*how*it works. You pick two primes

`p`and

`q`of roughly the same size. You then let

`n = pq`. This is the modulus you'll use. The public "exponent of encryption"

`e`you set to a small constant (so that people who are sending you messages can do so at little computational cost). Then you find the multiplicative inverse

`d`of

`e`modulo

`phi(n)`where phi(n) is the number of integers less than

`n`to which it is relatively prime. This

`d`is your private key (the "exponent of decryption"). So you publish the pair

`(n,e)`and keep

`d`secret. You can compute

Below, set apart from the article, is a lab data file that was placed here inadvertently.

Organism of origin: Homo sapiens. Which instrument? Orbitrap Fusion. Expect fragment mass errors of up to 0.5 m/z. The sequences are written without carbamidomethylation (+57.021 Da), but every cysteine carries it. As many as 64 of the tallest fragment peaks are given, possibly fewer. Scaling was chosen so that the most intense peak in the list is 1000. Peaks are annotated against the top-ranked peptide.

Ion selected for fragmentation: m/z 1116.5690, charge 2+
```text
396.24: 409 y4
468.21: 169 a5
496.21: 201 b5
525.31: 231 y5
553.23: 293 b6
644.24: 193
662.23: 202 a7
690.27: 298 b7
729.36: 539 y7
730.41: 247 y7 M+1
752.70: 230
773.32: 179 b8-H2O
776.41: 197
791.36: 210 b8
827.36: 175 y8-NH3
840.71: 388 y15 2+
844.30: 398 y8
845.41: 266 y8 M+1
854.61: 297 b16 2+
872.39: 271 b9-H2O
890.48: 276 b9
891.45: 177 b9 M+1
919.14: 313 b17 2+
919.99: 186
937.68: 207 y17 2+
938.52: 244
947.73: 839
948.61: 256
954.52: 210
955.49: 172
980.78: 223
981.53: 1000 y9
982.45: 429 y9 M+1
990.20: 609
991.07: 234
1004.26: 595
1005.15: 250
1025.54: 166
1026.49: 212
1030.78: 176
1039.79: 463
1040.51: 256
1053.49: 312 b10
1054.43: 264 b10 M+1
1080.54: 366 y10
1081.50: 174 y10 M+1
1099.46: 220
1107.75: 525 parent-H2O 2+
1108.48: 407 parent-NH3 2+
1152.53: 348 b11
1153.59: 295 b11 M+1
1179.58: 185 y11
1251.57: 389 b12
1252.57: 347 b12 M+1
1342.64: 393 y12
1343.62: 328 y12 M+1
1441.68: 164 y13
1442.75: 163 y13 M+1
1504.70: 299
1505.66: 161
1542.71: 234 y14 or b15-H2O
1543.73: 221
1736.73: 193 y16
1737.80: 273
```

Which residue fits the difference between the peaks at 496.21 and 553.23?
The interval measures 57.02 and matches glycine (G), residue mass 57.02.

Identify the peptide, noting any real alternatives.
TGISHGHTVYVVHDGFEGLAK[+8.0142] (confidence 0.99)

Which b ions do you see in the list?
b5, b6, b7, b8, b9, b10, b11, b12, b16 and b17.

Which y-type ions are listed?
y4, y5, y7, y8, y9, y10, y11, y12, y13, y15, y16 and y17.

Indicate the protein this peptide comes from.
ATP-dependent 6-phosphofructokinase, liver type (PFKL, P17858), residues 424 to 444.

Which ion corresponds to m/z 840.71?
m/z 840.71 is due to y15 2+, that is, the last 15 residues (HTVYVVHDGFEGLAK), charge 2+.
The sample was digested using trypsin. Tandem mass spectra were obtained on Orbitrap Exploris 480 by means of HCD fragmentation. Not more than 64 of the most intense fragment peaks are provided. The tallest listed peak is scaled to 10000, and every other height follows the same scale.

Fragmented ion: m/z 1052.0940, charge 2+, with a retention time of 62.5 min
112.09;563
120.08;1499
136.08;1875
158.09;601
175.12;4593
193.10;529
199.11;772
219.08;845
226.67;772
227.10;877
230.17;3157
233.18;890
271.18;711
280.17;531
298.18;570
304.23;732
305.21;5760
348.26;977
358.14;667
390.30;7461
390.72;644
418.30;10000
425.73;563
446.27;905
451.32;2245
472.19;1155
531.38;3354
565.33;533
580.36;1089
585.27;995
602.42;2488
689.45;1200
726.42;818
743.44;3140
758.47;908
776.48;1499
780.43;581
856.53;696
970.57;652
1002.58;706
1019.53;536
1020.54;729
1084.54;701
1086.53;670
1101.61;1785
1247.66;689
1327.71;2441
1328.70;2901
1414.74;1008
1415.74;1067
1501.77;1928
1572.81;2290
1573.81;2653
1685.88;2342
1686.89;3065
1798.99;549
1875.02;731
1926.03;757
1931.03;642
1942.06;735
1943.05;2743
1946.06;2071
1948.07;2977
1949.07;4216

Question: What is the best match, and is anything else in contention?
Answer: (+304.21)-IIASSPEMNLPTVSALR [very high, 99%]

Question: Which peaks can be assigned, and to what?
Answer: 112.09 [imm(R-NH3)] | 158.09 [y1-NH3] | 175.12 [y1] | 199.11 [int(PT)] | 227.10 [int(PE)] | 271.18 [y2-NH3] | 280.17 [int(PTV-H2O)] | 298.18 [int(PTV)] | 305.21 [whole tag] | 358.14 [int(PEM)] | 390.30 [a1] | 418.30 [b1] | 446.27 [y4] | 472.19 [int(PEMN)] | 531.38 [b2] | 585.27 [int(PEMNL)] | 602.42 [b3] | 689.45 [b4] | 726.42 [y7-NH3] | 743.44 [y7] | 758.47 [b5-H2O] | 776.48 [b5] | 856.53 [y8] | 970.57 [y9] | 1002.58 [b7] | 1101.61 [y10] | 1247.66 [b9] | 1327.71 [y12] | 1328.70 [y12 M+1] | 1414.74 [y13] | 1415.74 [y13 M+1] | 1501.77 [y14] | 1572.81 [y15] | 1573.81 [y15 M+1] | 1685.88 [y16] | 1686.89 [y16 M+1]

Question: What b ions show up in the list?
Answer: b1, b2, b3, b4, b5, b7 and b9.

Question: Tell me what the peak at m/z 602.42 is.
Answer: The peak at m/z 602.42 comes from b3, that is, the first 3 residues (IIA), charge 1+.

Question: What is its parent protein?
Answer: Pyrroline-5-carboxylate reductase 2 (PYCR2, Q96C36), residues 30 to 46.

`d`because you know

`p`and

`q`and therefore

`phi(n)`. Other people cannot compute

`d`because they don't know

`p`and

`q`and therefore don't know

`phi(n)`.

Whew. OK. Now for *why* it works:

Fact 1: if x = y mod phi(n) then mNote that you can prove Fact 1 above (the important part of the math, IMHO), using Fermat's Little Theorem or Euler's Theorem.^{x}= m^{y}mod n for all m Fact 2: ed = 1 mod phi(n) because d is selected as e's inverse mod phi(n) Therefore: m^{ed}= m^{1}mod n for all m by fact 1 So when someone encrypts m to you she computes: c = m^{e}mod n When you decrypt you compute: c^{d}= (m^{e})^{d}mod n = m^{ed}mod n by high school math = m^{1}mod n by fact 1 = m mod n And we're done!

This cryptosystem is conjectured to be strong because given `n and e`, there is no known (efficient) algorithm that can find `d`. In fact, if you can find such an algorithm you will be very very *very* famous because then you will have found an efficient way to factor large numbers.